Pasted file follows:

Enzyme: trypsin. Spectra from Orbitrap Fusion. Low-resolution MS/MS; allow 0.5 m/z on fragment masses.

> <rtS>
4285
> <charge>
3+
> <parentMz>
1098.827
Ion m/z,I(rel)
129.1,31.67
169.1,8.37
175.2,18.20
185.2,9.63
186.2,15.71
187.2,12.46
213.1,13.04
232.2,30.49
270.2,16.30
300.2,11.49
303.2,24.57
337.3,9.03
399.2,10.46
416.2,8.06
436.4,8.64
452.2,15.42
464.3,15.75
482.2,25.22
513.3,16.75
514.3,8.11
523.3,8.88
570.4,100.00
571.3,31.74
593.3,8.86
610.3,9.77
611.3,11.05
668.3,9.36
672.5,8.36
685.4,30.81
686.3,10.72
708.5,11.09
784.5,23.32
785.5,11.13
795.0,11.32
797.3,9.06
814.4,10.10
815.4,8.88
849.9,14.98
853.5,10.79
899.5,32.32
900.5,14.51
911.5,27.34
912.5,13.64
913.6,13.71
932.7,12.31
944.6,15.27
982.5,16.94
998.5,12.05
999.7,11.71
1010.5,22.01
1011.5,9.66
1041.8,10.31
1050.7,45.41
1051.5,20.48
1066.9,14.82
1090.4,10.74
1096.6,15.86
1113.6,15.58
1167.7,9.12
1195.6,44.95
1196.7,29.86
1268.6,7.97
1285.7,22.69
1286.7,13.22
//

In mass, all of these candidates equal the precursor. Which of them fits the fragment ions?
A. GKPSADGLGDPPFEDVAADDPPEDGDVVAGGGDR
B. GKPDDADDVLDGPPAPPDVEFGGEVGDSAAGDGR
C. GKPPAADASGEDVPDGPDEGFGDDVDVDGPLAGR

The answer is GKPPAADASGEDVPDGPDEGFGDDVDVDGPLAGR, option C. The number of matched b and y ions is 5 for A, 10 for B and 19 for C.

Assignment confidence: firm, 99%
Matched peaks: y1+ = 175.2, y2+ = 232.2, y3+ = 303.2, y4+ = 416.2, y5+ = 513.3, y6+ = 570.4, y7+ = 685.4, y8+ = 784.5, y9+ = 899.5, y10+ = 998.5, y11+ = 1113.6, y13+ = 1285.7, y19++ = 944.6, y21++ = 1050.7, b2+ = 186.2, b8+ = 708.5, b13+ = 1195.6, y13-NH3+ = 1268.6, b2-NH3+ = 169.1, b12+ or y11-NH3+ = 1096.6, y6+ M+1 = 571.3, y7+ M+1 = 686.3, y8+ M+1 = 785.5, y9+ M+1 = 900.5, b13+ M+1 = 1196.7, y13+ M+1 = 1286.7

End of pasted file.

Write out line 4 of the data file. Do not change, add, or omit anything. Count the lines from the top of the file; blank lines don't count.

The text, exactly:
> <charge>